If you want to understand the underpinnings of all those news stories this is the book to read. It covers a wide range of topics including the party-state, economy, “centrifugal forces of regionalism”, rule of law, rural vs urban, environmental challenges, and education.

I have read Understanding China on several occasions and each time taken away something new to think about, perhaps the most important idea being the overwhelming fear by the ruling Communist Party of social upheaval and the need for harmony at all costs.

To understand China is not necessarily to love it, but understanding China is a prerequisite for dealing with it effectively … And, given its size and its potential, and the degree to which the rest of the world has become linked with it both economically and politically, there is no avoiding the necessity of dealing with China in the years ahead.

It is available at Amazon and Barnes & Noble.

 

 

Cromulent Book of the Week: Merchant of Death

Merchant of Death

Merchant of Death: Money, Guns, Planes and the Man Who Makes War Possible, Douglas Farah & Stephen Braun, 2007In the 1990’s, Viktor Bout, an obscure former Russian military officer, became one of the greatest illicit arms dealers in history. Not just small arms and ammo, but explosives, rocket launchers, attack helicopters, and all manner of destruction were available to those with money, and with astronomical profits from blood diamonds to illicit drugs, dictators, revolutionaries, and terrorists had millions to spend.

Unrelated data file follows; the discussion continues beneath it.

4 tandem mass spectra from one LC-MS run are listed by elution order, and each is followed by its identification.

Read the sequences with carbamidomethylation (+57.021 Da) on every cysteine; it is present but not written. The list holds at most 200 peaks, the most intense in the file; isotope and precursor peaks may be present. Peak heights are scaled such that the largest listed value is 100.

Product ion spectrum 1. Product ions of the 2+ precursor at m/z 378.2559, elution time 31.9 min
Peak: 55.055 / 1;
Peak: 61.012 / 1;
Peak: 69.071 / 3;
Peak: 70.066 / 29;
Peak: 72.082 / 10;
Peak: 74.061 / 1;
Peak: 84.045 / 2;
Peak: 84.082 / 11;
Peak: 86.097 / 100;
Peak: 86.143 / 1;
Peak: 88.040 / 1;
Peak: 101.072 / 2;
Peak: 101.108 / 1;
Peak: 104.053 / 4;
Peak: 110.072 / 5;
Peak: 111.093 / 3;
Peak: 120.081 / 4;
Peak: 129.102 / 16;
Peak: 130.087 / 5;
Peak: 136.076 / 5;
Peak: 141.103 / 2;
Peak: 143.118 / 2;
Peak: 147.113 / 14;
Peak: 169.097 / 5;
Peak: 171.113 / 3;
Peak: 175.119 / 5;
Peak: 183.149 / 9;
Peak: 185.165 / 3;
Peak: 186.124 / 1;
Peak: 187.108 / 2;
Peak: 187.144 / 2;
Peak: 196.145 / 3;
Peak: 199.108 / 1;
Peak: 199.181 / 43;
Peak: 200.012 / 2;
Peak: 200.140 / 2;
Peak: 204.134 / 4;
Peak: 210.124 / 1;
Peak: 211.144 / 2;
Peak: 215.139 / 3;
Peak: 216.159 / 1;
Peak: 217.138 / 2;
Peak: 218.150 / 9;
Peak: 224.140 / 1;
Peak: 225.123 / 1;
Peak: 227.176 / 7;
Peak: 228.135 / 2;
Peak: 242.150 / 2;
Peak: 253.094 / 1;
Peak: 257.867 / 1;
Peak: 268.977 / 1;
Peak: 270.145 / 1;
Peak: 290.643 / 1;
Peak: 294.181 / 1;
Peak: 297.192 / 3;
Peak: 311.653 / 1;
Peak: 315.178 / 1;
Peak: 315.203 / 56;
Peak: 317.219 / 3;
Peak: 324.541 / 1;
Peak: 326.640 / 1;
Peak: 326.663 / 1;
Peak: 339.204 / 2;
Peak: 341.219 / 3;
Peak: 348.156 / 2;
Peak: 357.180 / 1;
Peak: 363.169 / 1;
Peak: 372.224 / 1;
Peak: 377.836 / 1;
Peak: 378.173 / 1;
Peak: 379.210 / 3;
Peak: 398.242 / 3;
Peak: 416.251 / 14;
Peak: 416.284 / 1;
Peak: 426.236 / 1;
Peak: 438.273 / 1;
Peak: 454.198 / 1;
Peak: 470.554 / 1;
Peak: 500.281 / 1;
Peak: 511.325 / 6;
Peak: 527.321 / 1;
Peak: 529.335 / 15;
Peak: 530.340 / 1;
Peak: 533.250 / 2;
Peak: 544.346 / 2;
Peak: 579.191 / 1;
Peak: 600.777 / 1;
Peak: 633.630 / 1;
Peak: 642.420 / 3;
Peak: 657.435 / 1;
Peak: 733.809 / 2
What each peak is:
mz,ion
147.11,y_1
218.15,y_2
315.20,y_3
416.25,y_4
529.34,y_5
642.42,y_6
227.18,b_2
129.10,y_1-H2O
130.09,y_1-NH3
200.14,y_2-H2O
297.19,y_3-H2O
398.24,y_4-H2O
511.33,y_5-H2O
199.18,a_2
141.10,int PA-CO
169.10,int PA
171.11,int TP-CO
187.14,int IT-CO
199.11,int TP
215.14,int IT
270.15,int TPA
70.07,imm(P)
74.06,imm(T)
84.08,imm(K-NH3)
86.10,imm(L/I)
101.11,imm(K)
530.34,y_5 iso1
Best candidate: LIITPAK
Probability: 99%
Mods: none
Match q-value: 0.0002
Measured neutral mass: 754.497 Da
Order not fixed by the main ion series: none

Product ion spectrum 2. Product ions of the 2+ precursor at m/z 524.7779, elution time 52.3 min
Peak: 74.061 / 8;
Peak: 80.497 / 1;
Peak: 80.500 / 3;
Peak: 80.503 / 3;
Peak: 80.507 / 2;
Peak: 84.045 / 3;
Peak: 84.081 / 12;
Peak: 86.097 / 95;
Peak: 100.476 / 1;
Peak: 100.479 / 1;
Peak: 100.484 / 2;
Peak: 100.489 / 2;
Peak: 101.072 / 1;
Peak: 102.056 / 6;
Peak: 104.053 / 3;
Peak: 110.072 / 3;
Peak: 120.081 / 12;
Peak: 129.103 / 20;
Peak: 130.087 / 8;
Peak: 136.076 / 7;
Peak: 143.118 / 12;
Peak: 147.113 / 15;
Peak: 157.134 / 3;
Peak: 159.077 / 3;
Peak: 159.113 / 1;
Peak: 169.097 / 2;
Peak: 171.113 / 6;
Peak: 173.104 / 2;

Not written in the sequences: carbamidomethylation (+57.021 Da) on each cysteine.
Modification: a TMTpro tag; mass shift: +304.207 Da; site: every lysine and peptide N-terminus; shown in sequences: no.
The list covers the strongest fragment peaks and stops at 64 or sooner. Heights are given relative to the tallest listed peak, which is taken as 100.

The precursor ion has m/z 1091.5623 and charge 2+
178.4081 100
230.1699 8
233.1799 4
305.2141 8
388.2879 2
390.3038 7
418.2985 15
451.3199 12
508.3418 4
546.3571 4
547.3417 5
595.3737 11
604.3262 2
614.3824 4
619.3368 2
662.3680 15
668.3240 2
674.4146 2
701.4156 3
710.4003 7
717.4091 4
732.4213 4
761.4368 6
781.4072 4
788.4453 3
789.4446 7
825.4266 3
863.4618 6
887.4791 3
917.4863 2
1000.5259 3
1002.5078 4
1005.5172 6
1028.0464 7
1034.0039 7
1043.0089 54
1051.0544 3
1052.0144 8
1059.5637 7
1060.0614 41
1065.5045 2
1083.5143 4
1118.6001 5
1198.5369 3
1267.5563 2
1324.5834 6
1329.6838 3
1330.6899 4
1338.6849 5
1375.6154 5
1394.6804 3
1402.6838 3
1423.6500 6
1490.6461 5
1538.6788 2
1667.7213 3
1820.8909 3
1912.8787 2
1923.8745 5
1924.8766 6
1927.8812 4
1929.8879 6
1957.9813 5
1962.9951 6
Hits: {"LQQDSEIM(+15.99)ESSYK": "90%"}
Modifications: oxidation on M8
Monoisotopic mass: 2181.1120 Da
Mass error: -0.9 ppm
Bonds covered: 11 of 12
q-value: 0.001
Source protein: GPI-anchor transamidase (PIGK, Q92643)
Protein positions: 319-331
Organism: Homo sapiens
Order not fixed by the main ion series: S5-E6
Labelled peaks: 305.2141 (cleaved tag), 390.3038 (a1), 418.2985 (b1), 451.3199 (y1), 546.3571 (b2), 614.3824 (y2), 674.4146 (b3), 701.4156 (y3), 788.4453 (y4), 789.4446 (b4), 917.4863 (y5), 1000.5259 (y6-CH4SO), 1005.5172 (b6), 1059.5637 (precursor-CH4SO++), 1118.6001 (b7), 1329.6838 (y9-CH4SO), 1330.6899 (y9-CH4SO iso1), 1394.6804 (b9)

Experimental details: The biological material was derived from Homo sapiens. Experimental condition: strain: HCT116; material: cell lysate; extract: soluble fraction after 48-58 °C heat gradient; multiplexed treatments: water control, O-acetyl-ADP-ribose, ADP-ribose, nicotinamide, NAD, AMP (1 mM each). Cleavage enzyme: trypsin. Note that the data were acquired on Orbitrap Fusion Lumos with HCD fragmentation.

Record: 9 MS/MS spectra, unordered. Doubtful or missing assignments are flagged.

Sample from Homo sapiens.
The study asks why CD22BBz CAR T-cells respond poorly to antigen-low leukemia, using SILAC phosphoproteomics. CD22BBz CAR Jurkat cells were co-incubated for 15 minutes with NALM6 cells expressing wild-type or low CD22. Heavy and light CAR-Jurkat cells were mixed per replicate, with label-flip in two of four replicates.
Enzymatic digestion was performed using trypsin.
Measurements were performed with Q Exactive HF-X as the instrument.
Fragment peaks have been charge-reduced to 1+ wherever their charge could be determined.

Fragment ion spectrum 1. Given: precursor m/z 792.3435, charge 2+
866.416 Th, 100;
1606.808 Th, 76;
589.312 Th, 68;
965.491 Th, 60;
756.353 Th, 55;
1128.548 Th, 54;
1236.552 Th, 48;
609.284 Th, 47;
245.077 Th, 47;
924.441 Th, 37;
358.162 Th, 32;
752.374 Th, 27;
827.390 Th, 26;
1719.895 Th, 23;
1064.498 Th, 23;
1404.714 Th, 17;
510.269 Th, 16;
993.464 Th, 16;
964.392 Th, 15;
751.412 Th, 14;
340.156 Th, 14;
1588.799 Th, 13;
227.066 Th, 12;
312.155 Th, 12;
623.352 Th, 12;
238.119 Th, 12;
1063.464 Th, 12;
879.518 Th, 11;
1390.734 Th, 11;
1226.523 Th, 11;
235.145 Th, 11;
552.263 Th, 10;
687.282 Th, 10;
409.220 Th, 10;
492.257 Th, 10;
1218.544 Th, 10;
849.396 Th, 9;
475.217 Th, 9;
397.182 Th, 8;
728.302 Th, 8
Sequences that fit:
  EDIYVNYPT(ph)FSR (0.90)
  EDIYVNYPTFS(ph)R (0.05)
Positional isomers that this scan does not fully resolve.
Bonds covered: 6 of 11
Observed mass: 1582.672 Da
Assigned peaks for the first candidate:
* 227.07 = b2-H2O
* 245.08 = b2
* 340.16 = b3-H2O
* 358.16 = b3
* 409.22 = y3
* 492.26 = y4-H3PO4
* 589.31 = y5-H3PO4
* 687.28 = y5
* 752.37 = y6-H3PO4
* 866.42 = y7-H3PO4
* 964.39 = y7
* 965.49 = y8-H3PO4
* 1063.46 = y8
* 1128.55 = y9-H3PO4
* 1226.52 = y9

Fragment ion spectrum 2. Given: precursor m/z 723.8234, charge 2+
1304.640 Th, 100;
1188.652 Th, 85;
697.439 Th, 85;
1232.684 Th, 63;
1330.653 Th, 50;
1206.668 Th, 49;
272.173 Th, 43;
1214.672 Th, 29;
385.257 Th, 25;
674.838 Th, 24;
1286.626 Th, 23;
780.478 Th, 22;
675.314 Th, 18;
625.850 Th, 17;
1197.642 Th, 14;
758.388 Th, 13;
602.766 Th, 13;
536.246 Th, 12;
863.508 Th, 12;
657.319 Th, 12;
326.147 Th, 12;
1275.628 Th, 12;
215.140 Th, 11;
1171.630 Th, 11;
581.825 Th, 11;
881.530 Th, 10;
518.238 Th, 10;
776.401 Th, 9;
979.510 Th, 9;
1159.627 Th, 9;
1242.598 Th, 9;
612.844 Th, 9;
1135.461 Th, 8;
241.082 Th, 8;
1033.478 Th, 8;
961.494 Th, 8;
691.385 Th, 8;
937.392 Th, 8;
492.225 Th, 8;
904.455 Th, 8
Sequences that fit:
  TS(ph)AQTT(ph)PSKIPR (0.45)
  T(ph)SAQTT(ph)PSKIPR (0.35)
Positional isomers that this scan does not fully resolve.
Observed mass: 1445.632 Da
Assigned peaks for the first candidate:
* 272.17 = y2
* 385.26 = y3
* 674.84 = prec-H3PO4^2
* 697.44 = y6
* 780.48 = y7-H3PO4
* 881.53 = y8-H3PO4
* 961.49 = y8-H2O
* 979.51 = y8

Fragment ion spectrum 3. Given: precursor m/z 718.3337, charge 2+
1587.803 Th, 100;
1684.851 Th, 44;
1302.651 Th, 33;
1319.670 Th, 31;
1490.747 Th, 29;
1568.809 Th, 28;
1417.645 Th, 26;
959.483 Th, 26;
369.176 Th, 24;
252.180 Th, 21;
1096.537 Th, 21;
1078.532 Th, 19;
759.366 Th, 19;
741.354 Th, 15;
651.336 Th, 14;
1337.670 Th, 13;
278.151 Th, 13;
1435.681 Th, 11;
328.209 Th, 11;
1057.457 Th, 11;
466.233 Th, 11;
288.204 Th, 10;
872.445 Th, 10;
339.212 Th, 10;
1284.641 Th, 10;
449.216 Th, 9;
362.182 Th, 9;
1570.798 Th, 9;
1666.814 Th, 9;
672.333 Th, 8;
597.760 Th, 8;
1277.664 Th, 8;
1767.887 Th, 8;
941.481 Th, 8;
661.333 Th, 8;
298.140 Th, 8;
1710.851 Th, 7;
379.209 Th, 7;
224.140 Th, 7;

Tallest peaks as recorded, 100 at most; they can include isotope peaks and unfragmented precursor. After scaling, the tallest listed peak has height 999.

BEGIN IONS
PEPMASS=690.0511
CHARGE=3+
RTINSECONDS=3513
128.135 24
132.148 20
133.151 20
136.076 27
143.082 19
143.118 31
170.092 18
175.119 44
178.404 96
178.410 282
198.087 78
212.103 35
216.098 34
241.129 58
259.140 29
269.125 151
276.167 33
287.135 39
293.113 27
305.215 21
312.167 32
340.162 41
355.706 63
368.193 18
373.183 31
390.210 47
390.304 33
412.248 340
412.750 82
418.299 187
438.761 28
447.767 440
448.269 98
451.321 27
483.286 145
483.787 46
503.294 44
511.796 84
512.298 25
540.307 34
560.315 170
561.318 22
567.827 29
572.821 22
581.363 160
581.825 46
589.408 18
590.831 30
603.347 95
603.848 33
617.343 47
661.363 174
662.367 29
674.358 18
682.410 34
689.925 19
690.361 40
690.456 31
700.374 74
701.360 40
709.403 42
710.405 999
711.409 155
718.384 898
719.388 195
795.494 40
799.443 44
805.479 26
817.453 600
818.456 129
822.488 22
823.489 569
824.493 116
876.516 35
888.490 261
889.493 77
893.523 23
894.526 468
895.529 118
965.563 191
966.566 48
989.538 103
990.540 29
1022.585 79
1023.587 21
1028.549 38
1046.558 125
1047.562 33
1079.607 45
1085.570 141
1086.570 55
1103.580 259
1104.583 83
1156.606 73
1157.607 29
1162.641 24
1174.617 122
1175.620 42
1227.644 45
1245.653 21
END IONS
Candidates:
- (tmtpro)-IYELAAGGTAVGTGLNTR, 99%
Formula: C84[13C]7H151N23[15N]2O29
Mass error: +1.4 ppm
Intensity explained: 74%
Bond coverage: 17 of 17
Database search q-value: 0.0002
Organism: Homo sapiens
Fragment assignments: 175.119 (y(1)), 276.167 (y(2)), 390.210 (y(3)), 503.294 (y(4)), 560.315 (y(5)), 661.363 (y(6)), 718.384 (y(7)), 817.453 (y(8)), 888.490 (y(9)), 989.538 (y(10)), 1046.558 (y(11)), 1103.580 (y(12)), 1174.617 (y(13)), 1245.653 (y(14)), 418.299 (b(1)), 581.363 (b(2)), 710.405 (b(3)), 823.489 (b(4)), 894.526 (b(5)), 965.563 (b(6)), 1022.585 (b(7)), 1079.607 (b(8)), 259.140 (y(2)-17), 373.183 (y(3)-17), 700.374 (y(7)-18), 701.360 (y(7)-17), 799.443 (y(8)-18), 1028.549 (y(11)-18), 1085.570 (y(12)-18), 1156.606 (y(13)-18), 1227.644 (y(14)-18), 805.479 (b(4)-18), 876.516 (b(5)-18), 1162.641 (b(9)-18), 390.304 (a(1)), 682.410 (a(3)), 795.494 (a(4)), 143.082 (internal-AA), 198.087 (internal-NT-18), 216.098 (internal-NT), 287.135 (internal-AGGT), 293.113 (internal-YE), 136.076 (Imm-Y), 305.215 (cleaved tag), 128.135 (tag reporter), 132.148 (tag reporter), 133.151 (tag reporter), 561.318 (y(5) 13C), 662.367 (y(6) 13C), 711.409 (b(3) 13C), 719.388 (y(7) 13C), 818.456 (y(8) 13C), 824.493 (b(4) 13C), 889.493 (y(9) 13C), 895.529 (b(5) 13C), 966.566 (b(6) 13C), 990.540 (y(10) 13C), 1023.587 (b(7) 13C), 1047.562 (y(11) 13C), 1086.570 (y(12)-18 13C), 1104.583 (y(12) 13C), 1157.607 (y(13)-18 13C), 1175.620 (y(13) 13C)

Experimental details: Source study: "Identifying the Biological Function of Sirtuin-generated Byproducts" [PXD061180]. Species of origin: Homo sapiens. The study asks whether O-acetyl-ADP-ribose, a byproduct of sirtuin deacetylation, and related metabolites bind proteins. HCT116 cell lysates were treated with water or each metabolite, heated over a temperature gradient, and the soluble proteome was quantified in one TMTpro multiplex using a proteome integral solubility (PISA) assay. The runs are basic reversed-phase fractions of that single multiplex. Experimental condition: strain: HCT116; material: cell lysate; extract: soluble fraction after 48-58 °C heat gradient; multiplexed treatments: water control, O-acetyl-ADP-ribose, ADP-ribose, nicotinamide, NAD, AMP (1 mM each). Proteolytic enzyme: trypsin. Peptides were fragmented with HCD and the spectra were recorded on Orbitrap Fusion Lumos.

What made Bout so effective was his access to the stockpiles of the recently defunct USSR and his incredible delivery network. He was quite simply the Amazon and UPS of arms procurement. Bout sold to anyone with money and in many conflicts sold weapons to both sides; in most cases he made no secret to his customers that he sold arms to their enemy. With the coalition invasion of Iraq in 2003, US forces came to rely on men like Bout to deliver much-needed supplies for reconstruction efforts; his shady dealings were known but overlooked.

In The Gun, the previous Cromulent Book of the Week, C.J. Chivers lays out the development of the AK-47 and why the state-run economy of the Soviet Union necessitated the sheer number of AK’s built, free from the restraints of supply and demand. Merchant of Death, continues that story, revealing the emergence of shady entrepreneurs, like Bout, in the aftermath of the Cold War, who provide the means of death, destruction, and instability in conflicts large and small across the globe. Look no further than the disaster unfolding in Yemen for proof.

Merchant of Death: Money, Guns, Planes, & the Man Who Makes War Possible is available in paperback and digital from Amazon and Barnes & Noble.

Cromulent Book of the Week: The Gun

The Gun by C.J. Chivers

The Gun by C.J. Chivers.The Gun is one of my favorite books of all time. C.J. Chivers, a former Marine infantry officer and now a Pulitzer Prize-winning reporter, traces the often obscured origin of the infamous AK-47 assault rifle. The Gun is not a technical overview of the weapon, as Chivers makes clear in the introduction, but a social history of the weapon.

The automatic Kalashnikov offers a lens for examining the miniaturization and simplification of rapid-fire firearms, a set of processes that when uncoupled from free markets and linked to mass production in the planned economies of opaque and brittle nations, enabled automatic firepower to reach uncountable hands.

You do not need to be versed in small arms or even particularly interested in weaponry to enjoy this book. Chivers illuminates not only the development of the weapon and its creator, but also its proliferation and its immense and varied symbolism.

It’s available in paperback at Amazon and Barnes & Noble.